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Daisy Jones & The Six by Taylor Jenkins Reid
Historical fiction

Daisy Jones & The Six

Book of the year

Each year thousands of members vote for our Book of the Year award—congrats to Daisy Jones & The Six!

Repeat author

Taylor Jenkins Reid is back at Book of the Month – other BOTMs include Malibu Rising and The Seven Husbands of Evelyn Hugo.

by Taylor Jenkins Reid

Excellent choice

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Quick take

Drugs, sex, and rock 'n’ roll, from the author of The Seven Husbands of Evelyn Hugo.

Good to know

  • Illustrated icon, Icon_Emotional


  • Illustrated icon, Icon_FastRead

    Fast read

  • Illustrated icon, Icon_WellKnownAuthor

    Famous author

  • Illustrated icon, Icon_ForbiddenLove

    Forbidden love


Everyone knows Daisy Jones & The Six, but nobody knows the reason behind their split at the absolute height of their popularity ... until now.

Daisy is a girl coming of age in L.A. in the late sixties, sneaking into clubs on the Sunset Strip, sleeping with rock stars, and dreaming of singing at the Whisky a Go Go. The sex and drugs are thrilling, but it’s the rock and roll she loves most. By the time she’s twenty, her voice is getting noticed, and she has the kind of heedless beauty that makes people do crazy things.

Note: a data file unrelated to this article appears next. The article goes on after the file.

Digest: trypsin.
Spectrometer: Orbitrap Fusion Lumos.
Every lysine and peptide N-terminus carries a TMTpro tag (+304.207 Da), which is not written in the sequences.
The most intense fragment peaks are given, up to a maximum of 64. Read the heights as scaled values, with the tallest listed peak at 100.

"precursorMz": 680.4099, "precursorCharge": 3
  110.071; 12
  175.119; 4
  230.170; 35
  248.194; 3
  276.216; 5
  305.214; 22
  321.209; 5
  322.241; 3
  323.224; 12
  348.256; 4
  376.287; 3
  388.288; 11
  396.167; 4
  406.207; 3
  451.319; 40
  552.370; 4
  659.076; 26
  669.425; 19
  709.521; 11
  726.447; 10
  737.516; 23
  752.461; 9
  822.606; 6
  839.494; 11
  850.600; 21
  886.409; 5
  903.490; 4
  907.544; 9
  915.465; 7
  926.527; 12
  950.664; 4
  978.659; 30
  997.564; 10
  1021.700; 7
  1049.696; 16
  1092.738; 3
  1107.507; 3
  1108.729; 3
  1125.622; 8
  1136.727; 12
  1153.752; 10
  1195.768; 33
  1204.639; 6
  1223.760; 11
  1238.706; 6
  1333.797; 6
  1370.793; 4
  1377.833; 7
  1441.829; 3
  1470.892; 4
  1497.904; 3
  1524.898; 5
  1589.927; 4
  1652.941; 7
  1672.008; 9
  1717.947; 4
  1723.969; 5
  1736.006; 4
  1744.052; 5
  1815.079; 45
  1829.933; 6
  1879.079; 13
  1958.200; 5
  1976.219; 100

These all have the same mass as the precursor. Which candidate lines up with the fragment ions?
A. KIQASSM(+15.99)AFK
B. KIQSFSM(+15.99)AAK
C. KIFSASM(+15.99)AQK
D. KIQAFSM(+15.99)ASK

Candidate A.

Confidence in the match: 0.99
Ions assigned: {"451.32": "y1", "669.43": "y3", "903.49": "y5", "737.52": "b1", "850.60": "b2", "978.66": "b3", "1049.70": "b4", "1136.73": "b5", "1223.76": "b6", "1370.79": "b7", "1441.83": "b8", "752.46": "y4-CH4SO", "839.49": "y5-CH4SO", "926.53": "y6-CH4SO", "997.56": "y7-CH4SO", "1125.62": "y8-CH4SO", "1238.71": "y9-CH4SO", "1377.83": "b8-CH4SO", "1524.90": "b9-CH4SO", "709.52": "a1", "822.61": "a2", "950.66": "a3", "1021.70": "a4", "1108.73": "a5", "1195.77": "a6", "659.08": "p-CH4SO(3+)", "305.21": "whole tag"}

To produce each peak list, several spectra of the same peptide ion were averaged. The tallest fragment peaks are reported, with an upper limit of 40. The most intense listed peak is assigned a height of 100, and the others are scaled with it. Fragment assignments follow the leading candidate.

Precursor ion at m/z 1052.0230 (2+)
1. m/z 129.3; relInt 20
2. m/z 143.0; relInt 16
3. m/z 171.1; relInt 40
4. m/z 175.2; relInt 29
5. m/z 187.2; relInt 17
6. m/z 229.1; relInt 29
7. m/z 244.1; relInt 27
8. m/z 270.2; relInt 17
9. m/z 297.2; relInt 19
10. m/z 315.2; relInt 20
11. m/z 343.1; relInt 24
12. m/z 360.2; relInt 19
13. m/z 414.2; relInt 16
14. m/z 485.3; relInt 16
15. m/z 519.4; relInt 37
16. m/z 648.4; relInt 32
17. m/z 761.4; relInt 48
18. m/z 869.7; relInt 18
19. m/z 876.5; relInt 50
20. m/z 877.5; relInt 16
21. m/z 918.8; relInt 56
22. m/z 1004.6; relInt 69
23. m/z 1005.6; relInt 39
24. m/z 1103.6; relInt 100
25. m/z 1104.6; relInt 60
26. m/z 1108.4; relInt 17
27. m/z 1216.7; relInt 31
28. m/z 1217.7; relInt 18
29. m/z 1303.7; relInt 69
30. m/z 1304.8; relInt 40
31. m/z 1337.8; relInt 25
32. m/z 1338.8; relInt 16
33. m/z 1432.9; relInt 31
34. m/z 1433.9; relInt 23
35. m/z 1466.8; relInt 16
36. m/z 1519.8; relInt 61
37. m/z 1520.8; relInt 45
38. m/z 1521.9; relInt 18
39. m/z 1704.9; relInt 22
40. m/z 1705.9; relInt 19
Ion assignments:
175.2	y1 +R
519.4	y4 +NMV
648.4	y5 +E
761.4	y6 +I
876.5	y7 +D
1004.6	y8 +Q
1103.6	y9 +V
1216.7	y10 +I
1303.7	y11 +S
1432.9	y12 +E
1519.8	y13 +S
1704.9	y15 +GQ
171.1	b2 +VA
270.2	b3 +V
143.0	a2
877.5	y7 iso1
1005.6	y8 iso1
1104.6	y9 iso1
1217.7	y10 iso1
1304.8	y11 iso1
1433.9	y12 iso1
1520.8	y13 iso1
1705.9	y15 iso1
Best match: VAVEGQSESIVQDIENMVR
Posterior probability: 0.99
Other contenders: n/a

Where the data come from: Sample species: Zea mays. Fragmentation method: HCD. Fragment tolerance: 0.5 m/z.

Also getting noticed is The Six, a band led by the brooding Billy Dunne. On the eve of their first tour, his girlfriend Camila finds out she’s pregnant, and with the pressure of impending fatherhood and fame, Billy goes a little wild on the road.

Daisy and Billy cross paths when a producer realizes that the key to supercharged success is to put the two together. What happens next will become the stuff of legend.

The making of that legend is chronicled in this riveting and unforgettable novel, written as an oral history of one of the biggest bands of the seventies.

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Free sample

Get an early look from the first pages of Daisy Jones & The Six.
Daisy Jones & The Six

The Groupie Daisy Jones